General Assembly members began learning more Tuesday about the emerging unmanned aircraft industry and are likely to debate soon what restrictions North Carolina could place on drones to protect people’s privacy.
A House panel held its first meeting to examine the use of drones for agriculture, law enforcement and other fields. Committee members also are expected to examine how to balance their potential with the constitutional rights of those who may be filmed or have their data collected.
The Federal Aviation Administration essentially prohibits the commercial use of these aircraft right now. But tests are being done at hundreds of locations nationwide, including North Carolina, with an eye toward private use in the future. The NextGen Air Transportation Center, based at North Carolina State University, has permission to fly the very small aircraft over acreage in Hyde County and in Butner and Moyock.
The FAA could soon provide rules unmanned aircraft, the software to run it and the data collection. Kyle Snyder, the NextGen center’s director, cited an economic impact study showing the industry could generate more than 1,100 jobs in North Carolina by 2025. The center’s drone has been taking pictures of farmland. An unmanned aerial system could examine potential crop damage more cheaply than planes.
“The industry wants to come here,” Snyder said recently. “I’ve got industry partners lined up to say, ‘Yes, if we can fly and we can fly in multiple locations in your state, we’re ready to come.”‘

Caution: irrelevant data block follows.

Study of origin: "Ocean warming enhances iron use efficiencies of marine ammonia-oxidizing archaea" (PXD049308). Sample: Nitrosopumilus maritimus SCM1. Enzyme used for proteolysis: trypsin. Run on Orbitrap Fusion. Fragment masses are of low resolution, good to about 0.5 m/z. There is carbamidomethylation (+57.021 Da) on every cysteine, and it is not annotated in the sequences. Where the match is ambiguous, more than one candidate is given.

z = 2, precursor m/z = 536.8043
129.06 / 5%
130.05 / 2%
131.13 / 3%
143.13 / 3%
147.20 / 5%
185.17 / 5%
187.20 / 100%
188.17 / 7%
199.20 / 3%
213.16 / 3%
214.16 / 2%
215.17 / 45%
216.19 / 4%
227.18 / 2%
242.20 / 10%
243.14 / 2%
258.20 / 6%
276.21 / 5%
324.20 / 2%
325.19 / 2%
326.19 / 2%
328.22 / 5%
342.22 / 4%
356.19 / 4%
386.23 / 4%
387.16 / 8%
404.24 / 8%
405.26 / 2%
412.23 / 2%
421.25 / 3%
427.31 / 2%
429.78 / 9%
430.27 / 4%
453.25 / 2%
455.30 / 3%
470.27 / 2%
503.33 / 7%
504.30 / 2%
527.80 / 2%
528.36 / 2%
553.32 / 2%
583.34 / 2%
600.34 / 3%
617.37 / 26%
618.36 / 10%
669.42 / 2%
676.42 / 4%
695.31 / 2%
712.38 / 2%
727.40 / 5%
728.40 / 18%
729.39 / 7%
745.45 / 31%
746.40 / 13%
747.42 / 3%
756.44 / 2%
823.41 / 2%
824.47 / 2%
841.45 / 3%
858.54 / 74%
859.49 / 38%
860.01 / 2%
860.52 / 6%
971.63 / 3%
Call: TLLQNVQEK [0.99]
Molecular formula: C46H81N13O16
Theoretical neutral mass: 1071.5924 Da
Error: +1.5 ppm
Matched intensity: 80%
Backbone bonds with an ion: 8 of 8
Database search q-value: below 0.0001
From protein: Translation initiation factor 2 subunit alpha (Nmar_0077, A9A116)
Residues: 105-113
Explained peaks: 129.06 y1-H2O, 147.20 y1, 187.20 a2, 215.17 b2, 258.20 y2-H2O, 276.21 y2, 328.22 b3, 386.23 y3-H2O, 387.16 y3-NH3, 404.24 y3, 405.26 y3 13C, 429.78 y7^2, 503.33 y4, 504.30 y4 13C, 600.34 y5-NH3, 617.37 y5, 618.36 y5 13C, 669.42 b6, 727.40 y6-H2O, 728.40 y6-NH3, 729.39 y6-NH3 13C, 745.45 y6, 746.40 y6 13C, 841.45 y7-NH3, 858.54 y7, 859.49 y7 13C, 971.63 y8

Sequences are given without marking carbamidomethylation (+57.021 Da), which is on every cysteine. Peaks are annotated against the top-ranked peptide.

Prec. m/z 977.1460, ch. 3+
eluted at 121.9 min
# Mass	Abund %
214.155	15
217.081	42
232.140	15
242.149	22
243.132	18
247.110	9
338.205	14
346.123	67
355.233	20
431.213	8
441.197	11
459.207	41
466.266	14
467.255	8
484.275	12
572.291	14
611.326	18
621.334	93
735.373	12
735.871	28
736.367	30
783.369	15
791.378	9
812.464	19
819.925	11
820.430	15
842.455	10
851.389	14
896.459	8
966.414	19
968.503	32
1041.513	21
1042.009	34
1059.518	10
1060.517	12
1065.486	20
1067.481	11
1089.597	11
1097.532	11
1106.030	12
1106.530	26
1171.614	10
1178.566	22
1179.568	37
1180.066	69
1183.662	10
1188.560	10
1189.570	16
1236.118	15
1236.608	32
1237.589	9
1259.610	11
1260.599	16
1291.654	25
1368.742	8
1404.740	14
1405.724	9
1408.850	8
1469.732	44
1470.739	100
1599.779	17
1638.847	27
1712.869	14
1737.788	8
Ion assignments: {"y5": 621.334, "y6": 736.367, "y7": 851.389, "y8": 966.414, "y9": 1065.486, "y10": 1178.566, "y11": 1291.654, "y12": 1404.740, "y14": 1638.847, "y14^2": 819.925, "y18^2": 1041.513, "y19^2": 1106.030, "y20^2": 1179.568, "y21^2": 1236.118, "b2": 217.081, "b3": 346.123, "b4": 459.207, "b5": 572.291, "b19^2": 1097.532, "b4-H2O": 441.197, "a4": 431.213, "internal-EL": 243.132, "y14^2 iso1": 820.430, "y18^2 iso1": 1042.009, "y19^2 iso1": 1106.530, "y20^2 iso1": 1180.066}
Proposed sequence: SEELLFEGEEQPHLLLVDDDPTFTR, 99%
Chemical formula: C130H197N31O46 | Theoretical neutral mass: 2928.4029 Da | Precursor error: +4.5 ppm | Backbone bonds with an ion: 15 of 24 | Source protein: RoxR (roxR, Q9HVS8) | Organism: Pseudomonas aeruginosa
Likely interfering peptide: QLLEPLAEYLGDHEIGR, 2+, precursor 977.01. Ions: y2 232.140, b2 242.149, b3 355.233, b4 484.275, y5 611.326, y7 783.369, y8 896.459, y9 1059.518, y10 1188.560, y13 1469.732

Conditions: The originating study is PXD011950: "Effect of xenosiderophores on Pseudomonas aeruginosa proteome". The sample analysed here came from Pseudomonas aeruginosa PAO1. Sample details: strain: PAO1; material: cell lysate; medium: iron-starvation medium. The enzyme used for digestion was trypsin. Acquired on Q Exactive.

The committee’s attention is likely to focus upon the use of drones by local and state governments.
The city of Monroe proposed buying a drone for its police department. Afterward, the General Assembly approved a budget provision last summer placing a moratorium on governments buying or operating drones until July 2015 unless the state’s chief information officer believes it’s necessary. The provision also prevented the disclosure of personal information acquired thorough the operation of an unmanned aircraft system during the period.
The committee could propose ideas for the legislature to consider when it reconvenes in May.
A bill filed last year by Rep. Mitchell Setzer, R-Catawba and the study panel’s co-chairman, would have barred drone use by local or state law enforcement in criminal investigations unless officers had a search warrant or “reasonable suspicion” that immediate action was needed to prevent imminent harm to life, serious property damage or other exceptions.
The state chapter of the American Civil Liberties Union helped Setzer on the bill. State ACLU lobbyist Sarah Preston says her group would keep pushing for pro-privacy legislation related to drones.
“There are ways in which the technology can be beneficial, and we certainly don’t want to say you can’t use it at all,” Preston said before the meeting. “We just want you to abide by the same constitutional protections that you have to abide by when you’re doing other types of surveillance.”
Rep. John Faircloth, R-Guilford, a committee member and former High Point police chief, said recently that he can envision police using drones “if it can be done in a way that does not intimidate the public … We’ve got to show that the benefit is worth the investment.”
State Chief Information Officer Chris Estes, who also addressed the committee, said his office is now developing a plan for unmanned aircraft systems within state government.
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